I’m a Mormon, Physician, and Immigrant Son

I’m a fourth-year medical
student. I’m currently waiting to hear
where I’m going for my residency. Kind of an exciting time;
kind of the end of the road, end of a long slog
with my wife. And we’re excited to finally be
on this end of it. She might deny this. She
crashed my sister’s wedding because I asked her to
dance twice and she said no. I didn’t have the salsa moves
yet, so, you know? I’m very old-school. Lots of times when I start
to feel bad for myself, I think of my parents and my
grandparents, my dad working 24-hour
shifts in a bakery. My job is stressful, and it can
be tiring, but it’s not hard. There were two areas I did
not want to do at first. One of those was OB/GYN;
I said, “Absolutely not.” But once I started, I found
I really enjoyed the work. Hearing a baby’s heartbeat,
for many parents, that’s the moment of like,
“This is for real. There’s a heartbeat inside me
that’s not my own.” Life is a miracle. Women form the lifeblood
of our communities. They’re the ones that take
care of the children, the ones that send their
husbands to the doctor’s office, the ones that watch out
for their families. That’s my goal as a physician,
is for a healthy community, and I figure that was the
best way to do it. It’s a girl. What are you
going to name her? I’d already seen lots of births
when my wife went into labor. All of a sudden you’re not
on the doctor’s side; you’re not thinking science
and objective data. You’re thinking, “My wife is
in real pain!” But after it was all over, there
was no more important moment in my life than the moment
I first held my son. You get to hold him, and
you’re like, “Man, this is really the beginning of my
family.” Then you realize everyone
has that same feeling. No matter how many times
you do it, it’s always special. My parents came from
Latin America, a place where people die
from malaria and diarrhea. To come to the U.S., they
sill had to kind of tough out health problems
because they didn’t have care. One thing I plan to do with
my career is really help those who have no
other options. I’m grateful to be the option
for people who have many, but I’m more interested in
those who have none. Faith is not philosophy; it’s something that should
help your life. If you’re going to have faith,
you have to serve others. And that’s what draws me
to medicine— the ability to change
someone’s life. I’m a fourth-year med student.
I’m a future doctor. I’m a husband.
I’m a father. My name is Javier Chavez,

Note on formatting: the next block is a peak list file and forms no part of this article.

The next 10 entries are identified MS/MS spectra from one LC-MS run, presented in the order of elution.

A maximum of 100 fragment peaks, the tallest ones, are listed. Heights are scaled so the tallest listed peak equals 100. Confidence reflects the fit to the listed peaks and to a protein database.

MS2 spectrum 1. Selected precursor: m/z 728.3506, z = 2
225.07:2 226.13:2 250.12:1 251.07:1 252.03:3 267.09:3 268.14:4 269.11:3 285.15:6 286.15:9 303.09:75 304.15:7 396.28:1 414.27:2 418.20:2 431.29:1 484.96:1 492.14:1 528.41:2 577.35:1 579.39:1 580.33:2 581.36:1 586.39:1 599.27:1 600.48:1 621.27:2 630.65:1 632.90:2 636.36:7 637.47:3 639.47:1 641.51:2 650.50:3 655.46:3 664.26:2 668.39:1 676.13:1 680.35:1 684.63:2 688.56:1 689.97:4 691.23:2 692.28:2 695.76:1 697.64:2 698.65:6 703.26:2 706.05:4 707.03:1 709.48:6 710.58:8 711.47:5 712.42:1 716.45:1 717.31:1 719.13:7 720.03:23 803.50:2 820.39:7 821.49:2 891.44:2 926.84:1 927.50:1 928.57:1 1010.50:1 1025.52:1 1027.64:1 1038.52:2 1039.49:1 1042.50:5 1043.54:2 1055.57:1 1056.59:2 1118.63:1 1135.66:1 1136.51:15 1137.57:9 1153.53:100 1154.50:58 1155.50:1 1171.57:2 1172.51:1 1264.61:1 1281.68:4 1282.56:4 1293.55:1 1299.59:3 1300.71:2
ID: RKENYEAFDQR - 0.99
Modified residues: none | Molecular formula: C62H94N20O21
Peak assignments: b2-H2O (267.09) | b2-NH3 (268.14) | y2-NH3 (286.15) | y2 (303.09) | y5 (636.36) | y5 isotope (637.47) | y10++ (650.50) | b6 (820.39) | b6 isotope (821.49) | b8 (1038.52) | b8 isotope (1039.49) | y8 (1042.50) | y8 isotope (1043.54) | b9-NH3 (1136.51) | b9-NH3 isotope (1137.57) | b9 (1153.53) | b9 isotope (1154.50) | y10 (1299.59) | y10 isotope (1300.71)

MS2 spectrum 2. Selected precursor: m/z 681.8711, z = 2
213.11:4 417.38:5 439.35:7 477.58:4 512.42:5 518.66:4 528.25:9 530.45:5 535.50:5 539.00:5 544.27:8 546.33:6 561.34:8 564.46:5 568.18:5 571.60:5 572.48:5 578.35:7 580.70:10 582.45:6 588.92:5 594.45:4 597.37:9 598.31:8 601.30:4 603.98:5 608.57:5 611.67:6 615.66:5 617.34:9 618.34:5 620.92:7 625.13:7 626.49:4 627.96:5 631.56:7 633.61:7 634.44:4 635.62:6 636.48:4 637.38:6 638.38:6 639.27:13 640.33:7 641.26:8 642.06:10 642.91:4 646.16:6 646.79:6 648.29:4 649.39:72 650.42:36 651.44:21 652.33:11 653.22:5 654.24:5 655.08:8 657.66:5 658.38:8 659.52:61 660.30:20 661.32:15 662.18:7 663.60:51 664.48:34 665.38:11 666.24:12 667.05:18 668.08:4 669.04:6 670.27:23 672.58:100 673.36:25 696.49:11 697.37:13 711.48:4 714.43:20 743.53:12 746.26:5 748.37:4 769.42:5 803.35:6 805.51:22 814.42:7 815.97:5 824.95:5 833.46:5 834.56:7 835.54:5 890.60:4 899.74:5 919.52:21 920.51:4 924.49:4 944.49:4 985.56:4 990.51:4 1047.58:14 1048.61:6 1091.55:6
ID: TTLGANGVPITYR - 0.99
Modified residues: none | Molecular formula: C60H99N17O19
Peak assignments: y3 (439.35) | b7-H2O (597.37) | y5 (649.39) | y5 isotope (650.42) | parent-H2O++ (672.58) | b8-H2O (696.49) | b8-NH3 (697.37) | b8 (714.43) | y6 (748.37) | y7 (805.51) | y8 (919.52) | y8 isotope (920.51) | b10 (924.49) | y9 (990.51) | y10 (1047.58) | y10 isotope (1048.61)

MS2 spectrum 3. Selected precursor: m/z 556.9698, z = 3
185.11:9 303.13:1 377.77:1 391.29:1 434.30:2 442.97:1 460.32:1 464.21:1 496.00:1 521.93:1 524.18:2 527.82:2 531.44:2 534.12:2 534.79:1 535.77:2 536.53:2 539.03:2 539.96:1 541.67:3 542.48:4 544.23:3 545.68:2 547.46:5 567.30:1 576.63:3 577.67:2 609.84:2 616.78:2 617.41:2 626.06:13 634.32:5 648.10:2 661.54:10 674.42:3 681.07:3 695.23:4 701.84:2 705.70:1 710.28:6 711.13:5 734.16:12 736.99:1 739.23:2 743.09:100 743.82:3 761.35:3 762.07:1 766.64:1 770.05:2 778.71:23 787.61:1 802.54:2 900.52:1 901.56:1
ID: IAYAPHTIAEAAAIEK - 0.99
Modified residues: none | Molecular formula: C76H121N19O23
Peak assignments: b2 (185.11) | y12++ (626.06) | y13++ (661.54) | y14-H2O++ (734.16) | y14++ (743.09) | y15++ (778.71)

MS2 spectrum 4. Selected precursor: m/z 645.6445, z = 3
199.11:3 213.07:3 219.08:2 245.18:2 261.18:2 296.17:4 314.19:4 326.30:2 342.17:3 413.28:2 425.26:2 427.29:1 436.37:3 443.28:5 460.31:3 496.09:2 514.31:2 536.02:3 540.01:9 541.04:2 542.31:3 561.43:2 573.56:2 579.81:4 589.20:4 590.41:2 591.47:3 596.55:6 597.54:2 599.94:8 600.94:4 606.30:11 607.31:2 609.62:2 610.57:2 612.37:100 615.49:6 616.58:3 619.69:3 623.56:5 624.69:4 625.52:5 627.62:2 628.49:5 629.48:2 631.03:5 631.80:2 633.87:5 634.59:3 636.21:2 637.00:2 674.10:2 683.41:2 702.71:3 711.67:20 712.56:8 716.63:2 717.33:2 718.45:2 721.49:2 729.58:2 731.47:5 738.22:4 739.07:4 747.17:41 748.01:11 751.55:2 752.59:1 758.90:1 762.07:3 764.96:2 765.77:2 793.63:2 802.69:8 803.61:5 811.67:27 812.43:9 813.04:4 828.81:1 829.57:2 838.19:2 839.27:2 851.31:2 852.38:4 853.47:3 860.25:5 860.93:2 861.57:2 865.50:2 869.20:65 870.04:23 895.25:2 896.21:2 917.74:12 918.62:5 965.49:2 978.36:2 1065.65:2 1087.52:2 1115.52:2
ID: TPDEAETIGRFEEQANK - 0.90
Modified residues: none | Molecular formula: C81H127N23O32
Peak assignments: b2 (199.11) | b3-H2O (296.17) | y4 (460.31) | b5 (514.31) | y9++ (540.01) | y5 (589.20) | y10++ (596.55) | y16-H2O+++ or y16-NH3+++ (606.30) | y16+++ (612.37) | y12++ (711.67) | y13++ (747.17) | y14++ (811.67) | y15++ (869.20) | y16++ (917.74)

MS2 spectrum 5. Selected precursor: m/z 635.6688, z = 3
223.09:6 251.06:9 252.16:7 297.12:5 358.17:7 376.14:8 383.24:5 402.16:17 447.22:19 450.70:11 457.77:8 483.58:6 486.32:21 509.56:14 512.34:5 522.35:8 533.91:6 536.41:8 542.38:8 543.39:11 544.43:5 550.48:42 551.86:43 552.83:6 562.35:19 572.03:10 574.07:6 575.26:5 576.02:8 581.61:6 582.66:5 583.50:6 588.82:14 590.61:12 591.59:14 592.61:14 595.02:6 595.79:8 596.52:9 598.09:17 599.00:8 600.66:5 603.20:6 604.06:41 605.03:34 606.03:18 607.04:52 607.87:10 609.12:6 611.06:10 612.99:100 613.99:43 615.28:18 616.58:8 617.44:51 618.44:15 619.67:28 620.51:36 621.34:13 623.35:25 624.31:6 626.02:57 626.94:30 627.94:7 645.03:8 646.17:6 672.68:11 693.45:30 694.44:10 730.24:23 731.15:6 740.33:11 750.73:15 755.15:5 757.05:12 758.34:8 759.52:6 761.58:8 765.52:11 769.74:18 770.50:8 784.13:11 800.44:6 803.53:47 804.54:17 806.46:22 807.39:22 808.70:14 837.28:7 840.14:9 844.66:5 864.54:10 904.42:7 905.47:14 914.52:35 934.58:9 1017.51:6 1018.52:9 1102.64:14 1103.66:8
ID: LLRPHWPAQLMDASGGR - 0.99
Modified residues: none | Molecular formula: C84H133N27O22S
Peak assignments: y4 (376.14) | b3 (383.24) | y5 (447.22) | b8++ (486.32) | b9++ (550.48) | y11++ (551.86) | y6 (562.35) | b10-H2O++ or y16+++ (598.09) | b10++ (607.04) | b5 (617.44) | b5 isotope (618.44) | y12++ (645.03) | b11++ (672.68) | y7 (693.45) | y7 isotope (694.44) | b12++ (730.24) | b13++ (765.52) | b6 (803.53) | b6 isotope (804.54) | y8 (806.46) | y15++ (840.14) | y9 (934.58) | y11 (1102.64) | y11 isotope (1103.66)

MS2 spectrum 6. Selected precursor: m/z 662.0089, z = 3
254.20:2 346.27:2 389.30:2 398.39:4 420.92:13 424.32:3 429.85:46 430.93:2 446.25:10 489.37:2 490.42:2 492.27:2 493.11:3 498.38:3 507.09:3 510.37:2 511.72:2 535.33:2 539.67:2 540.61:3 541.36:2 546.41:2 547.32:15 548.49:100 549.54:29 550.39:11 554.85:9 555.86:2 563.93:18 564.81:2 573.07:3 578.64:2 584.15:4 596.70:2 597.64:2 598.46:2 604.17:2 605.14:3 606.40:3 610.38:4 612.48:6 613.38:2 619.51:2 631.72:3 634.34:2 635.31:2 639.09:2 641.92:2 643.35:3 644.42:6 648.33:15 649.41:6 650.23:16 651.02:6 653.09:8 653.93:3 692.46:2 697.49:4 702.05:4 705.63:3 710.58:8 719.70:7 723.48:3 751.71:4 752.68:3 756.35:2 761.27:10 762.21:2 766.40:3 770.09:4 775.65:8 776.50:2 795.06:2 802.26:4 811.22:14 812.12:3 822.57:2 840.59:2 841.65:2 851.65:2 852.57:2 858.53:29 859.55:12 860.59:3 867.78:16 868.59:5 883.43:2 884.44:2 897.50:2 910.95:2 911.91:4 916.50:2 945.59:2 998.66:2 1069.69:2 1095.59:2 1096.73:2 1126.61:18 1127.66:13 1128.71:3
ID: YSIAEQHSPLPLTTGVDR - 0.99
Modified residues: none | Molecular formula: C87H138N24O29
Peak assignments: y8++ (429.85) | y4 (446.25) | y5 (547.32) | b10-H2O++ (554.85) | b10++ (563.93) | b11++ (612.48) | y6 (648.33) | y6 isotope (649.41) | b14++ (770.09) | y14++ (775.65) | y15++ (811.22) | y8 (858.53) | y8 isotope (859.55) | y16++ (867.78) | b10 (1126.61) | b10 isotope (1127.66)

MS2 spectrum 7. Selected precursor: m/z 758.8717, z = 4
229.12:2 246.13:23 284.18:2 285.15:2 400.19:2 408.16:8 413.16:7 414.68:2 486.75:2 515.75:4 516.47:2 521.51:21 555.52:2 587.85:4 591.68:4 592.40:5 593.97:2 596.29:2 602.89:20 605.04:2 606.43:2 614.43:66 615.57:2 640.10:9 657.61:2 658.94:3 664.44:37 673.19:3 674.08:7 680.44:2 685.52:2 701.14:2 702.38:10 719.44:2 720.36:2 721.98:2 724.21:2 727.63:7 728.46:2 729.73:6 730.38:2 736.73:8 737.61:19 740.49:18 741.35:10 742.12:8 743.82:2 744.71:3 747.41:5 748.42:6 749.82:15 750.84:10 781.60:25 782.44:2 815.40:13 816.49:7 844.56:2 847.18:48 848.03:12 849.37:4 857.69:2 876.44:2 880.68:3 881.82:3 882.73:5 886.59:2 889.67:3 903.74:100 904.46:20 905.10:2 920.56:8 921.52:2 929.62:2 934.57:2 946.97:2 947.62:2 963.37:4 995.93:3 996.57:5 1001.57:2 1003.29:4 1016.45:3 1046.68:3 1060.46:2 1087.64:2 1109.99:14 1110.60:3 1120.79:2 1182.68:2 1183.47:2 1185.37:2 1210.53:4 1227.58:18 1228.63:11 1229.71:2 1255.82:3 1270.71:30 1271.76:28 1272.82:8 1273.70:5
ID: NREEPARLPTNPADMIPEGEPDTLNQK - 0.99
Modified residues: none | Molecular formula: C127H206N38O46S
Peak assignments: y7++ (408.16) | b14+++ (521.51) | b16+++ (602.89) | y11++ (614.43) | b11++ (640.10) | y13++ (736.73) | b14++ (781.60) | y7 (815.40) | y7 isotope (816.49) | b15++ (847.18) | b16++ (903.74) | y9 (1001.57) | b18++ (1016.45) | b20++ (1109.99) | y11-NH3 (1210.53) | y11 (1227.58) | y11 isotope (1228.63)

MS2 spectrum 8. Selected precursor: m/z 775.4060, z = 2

and I’m a Mormon.

20 comments

  1. That's awesome man! It's nice to see a doctor talking about service and being involved with healthcare like that. Really inspiring!

  2. @AirCanada04 we just want you to feel the way we feel and see how great life really is, just seeing all of life's miracles due to living the gospel is just amazing and wonderful

  3. @AirCanada04 they don't LOL.This is to show that mormons re just as normal and not some overly modest home schooled weirdoes

  4. When I was a kid, I would tell people I was a mormon and people's eyes would bug out. They couldn't believe it because I was smart and different and myself. As if mormons were some sort of cookie cutter versions of each other. Being mormon often means being seen in a poor light. Many simply do not understand who we are. I love these videos because it shows us as people who's faith is intrinsic to who we are in our daily regular lives.

  5. BY WATCHING THESE VIDEOS I REALISED THAT MORMONS ARE GOOD BELIEVERS OF JESUS CHRIST, BUT IN INDIA WE THOUGHT THAT MORMONS ARE AGAINST CHRIST BUT AFTER WATCHING THESE VIDEOS THATS NOT

  6. The great thing about these people are that they aren't asking you to become a Mormon – they are describing themselves as normal people, just like us, and want to let us know that they aren't ALL creeps. A lot are actually great, polite, kind people. The videos are just asking for our acceptance and understanding of their religion. You don't have to become apart of it, just don't bash it when don't know anything about the Mormon community. 🙂 xx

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